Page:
Reid Hoffman is a serial entrepreneur. You may not have heard his name, but you are sure to know some of the innovations he has been part of.
In 1997 he co-founded SocialNet.com, a platform focusing on matching people of similar interests. He later became chief operating officer of PayPal. Hoffman’s legacy, however, will always be associated with LinkedIn, which he launched May 5, 2003.
LinkedIn is, indeed, 20 years old this year. From an idea drawn up on a kitchen table, LinkedIn has grown to 36 offices worldwide and more than 19,000 employees. With more than 900 million members (16.2% of which are active daily), LinkedIn is the most ubiquitous networking enabler on the planet.
But fears about “social media” often hold back bankers from participating as much as they should.
Does LinkedIn Really Make a Difference?
Forward-thinking sales professionals view LinkedIn as a door-opening machine and high-performers access this social media platform on and off daily for between 30 minutes to two hours. There are some good reasons, as these statistics from LinkedIn suggest:
- 65 million users are key decision-makers and four out of five users drive business decisions.
- 58 million firms have a LinkedIn company page filled with nuggets of data that offer strategic insight.
- 73% of buyers are more likely to consider a brand if the salesperson reaches out via LinkedIn.
LinkedIn has also proven to be a major contributor to bottom-line results, as research comparing users to their peers illustrates. According to data that HubSpot compiled:
- 78% of businesses that engage in social selling outperform those that don’t.
- Sales professionals who use social selling earn up to 50% more new business than those who don’t.
- 61% of organizations engaged in social selling report revenue growth.
The “Social Media” Label Gives Bankers Pause
Bankers are late to the party when it comes to using LinkedIn as an education and prospecting tool. Financial services sales associates engage with LinkedIn less than 20 minutes a month.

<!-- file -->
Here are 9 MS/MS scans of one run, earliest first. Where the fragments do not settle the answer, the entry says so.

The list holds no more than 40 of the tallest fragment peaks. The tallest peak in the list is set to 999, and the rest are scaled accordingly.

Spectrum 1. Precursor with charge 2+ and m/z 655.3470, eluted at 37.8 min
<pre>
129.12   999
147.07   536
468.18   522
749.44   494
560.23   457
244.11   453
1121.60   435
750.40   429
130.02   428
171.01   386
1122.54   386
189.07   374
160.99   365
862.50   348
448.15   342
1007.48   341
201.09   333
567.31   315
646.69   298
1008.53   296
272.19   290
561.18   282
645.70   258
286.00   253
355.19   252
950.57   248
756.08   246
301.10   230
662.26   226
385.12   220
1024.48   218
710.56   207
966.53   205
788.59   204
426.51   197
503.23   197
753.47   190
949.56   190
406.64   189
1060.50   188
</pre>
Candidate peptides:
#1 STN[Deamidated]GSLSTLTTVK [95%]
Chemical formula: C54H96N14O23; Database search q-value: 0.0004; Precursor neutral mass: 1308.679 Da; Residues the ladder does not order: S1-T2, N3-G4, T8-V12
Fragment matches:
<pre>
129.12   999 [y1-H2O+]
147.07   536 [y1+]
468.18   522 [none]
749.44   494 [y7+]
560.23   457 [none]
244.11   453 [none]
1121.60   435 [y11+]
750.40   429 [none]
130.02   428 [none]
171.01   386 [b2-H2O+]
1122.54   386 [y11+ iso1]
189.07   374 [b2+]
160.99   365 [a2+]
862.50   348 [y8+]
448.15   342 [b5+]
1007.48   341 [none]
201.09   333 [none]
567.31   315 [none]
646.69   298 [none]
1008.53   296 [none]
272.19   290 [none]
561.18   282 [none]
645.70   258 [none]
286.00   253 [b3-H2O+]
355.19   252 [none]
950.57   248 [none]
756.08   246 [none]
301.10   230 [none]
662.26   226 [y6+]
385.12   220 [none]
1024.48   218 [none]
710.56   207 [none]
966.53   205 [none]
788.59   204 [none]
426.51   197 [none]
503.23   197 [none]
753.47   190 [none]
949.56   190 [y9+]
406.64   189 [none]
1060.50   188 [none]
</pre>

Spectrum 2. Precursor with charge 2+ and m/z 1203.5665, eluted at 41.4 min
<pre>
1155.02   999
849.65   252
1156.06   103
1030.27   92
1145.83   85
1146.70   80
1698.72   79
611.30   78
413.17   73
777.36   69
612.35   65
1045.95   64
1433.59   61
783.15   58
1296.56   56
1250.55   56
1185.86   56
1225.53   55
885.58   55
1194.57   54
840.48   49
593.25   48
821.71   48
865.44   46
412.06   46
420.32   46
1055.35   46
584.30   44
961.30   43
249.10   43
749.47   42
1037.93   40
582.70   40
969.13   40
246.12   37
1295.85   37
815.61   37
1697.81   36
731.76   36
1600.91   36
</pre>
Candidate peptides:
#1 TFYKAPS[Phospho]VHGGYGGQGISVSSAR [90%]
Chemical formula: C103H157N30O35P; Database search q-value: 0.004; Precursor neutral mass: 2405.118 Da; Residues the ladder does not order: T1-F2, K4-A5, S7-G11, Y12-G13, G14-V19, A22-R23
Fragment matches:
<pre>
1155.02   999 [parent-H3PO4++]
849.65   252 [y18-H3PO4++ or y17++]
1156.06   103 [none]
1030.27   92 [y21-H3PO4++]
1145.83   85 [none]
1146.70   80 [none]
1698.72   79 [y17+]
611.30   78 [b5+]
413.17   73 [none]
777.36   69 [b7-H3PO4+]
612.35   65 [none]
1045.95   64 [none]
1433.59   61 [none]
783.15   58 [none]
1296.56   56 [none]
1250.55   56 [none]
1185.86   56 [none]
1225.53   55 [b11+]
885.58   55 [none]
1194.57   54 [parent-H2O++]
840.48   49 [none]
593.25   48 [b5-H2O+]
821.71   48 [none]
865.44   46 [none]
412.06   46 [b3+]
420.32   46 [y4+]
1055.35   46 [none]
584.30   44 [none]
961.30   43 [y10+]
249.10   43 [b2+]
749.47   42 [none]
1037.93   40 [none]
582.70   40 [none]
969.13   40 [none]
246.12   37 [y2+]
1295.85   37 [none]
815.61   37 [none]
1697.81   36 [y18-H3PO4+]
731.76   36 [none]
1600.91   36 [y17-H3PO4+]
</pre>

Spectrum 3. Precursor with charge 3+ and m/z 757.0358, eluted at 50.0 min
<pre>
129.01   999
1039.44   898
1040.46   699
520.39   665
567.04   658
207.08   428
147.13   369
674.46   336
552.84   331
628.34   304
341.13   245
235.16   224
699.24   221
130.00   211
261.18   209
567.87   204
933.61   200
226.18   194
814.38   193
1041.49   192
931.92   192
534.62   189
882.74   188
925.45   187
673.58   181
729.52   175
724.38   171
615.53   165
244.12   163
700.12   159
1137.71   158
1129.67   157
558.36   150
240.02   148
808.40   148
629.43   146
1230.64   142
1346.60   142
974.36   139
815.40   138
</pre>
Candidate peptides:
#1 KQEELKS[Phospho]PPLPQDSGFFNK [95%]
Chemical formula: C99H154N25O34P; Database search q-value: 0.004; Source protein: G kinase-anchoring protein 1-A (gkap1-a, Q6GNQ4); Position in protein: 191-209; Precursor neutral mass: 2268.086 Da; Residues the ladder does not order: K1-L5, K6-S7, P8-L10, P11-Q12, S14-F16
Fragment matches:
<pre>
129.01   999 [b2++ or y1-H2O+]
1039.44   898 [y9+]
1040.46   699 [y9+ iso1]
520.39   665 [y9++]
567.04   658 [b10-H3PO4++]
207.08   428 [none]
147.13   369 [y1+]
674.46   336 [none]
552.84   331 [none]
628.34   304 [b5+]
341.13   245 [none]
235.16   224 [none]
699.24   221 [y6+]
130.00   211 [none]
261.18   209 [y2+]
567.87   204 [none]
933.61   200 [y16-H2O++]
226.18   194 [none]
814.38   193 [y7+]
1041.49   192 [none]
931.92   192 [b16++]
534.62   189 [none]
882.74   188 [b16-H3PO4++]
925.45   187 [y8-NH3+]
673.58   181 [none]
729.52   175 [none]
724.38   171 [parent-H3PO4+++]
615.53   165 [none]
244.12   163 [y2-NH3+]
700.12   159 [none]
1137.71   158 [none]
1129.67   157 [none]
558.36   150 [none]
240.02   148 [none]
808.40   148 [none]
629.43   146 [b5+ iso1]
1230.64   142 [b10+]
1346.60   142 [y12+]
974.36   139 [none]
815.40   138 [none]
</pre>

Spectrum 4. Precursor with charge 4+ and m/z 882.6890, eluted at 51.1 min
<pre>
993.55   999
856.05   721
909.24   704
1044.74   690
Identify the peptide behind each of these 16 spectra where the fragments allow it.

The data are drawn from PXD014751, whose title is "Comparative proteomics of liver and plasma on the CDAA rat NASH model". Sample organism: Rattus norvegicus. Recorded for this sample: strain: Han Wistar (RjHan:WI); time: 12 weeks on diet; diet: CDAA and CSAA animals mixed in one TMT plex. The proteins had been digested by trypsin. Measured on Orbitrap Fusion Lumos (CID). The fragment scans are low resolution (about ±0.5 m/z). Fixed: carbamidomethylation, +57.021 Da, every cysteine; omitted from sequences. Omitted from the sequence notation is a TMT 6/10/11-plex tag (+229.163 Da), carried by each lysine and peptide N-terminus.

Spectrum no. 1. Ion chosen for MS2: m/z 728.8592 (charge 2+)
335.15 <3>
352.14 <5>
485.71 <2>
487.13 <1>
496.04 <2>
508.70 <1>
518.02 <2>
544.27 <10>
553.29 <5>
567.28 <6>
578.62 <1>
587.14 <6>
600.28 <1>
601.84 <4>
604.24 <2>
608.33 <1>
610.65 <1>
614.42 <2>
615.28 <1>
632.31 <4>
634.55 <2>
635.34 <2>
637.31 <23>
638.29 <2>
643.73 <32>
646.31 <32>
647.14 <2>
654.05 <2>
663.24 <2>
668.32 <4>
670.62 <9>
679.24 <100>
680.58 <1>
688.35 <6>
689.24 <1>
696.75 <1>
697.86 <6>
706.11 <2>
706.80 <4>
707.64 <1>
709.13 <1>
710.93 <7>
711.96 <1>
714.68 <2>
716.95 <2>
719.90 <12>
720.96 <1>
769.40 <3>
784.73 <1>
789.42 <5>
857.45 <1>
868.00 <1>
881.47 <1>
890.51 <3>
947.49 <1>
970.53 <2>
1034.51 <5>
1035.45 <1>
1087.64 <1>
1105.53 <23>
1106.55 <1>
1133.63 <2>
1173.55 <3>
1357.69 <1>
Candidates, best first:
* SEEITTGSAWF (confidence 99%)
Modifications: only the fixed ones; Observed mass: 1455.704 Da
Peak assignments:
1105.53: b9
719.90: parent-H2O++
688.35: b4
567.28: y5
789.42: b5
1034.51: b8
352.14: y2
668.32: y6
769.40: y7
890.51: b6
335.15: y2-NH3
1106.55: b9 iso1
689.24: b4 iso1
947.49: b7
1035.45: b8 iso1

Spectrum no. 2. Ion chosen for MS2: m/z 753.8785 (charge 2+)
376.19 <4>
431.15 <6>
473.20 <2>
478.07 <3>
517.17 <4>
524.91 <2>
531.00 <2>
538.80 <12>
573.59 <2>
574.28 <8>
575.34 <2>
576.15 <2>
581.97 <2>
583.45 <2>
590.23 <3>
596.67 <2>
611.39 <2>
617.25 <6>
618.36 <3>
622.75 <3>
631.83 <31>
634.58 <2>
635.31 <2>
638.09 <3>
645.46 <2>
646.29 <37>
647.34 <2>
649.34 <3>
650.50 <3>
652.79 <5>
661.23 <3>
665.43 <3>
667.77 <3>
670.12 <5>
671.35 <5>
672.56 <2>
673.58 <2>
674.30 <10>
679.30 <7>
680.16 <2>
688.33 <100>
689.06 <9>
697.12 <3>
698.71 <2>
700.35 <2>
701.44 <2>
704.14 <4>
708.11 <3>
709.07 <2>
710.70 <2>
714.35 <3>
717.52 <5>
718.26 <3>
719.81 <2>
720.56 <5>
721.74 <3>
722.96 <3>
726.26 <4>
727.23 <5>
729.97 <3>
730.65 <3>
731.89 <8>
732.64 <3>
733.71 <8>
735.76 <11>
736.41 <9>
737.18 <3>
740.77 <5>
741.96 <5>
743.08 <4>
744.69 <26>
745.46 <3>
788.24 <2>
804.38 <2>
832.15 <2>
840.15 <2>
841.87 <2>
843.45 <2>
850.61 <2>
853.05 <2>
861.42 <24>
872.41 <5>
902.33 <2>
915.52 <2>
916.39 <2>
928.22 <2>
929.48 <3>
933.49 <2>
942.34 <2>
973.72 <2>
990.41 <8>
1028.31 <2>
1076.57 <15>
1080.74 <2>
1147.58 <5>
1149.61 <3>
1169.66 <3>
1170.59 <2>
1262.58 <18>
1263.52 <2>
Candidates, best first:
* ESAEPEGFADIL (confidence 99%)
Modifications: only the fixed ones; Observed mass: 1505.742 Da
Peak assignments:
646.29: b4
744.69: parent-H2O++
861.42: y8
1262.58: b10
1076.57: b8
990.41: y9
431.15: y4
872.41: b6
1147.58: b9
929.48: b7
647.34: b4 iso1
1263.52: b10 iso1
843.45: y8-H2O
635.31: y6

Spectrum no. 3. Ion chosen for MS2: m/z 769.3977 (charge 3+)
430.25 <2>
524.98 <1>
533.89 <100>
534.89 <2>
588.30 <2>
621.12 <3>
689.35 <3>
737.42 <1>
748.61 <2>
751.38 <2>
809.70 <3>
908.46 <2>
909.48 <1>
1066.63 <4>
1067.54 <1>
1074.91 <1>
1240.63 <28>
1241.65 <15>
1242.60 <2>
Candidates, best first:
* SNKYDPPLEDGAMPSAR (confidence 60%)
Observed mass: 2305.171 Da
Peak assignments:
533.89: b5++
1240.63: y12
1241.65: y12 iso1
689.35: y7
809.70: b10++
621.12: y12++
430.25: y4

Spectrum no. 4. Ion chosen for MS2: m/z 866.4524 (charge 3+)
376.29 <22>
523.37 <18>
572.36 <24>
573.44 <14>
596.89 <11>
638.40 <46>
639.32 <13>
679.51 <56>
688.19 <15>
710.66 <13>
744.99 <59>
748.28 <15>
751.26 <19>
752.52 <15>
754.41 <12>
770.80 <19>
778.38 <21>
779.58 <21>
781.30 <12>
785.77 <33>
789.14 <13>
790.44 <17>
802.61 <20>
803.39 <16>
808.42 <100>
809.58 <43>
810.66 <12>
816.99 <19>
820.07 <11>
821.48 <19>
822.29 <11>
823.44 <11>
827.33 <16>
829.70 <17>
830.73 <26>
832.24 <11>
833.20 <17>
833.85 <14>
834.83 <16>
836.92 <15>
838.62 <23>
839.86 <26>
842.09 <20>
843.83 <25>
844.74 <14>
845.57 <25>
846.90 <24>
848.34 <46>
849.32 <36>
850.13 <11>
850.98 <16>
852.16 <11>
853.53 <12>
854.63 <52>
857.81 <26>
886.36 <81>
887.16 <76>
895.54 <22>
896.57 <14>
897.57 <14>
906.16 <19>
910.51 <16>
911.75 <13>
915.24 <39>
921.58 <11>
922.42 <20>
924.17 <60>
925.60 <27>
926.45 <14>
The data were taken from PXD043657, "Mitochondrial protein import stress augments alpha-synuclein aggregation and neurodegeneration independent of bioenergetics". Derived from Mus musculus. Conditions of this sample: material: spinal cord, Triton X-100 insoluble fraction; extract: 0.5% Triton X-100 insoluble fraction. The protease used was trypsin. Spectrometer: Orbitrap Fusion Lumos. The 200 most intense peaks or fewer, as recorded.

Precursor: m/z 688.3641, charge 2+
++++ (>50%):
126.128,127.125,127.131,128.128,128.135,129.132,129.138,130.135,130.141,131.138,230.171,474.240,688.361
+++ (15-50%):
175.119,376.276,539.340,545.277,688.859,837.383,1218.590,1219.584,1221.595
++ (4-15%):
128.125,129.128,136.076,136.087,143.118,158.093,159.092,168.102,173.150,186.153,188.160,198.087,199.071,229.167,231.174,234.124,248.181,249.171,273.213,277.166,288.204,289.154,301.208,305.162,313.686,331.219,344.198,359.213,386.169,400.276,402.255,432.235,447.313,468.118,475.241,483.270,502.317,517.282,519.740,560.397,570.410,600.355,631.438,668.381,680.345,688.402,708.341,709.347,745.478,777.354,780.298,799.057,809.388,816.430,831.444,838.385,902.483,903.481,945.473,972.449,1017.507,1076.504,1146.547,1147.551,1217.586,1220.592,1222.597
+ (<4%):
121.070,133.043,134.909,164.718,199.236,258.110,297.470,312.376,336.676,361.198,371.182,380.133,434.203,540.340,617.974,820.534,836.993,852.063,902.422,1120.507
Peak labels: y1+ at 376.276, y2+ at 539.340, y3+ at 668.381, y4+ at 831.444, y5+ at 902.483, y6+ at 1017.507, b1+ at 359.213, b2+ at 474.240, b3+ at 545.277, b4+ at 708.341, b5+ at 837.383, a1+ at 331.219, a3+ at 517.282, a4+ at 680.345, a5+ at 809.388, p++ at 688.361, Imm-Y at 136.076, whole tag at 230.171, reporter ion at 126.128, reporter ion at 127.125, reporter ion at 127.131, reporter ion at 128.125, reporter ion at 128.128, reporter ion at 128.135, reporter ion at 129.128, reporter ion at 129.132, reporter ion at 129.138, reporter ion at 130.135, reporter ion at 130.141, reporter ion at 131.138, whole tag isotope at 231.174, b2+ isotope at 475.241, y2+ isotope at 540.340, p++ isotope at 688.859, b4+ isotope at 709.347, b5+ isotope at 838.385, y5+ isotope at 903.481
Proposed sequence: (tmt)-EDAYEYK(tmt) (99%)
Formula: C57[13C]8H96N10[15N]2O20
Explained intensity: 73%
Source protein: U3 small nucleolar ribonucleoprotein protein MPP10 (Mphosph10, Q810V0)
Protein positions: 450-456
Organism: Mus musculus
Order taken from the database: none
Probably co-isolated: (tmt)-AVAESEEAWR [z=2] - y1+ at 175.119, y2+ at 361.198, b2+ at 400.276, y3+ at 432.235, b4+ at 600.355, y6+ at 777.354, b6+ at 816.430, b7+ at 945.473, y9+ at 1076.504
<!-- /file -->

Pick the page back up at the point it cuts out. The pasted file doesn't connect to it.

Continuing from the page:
That’s because many financial institutions continue to lump LinkedIn in with social media networks like Facebook, Instagram and TikTok. LinkedIn is far and away different from the rest — I view it as social collaboration. But misperceptions have prompted some financial institutions to prohibit associates from accessing LinkedIn on their office computers. The fears are varied, but, for one, “It could get hacked into, you know, and then what?”
As a board member of a community bank, I am well aware of the millions of daily attempts to compromise our systems. Risk, compliance, and operations are key partners here. When they run the show and issue inflexible edicts, however, sales will never be maximized.
In my experience, when a bank CEO and other executives are active on the platform, their people are very engaged as well. LinkedIn leadership can’t be beat.
The other side of that coin is a CEO worried that if employees are on LinkedIn, recruiters will find them and steal them away. They are “not allowed” to be on LinkedIn (never mind that they likely use it on their personal devices). Executives with that mindset have more to worry about than just LinkedIn. They have a cultural issue, and it’s likely their bankers are already looking for other employment.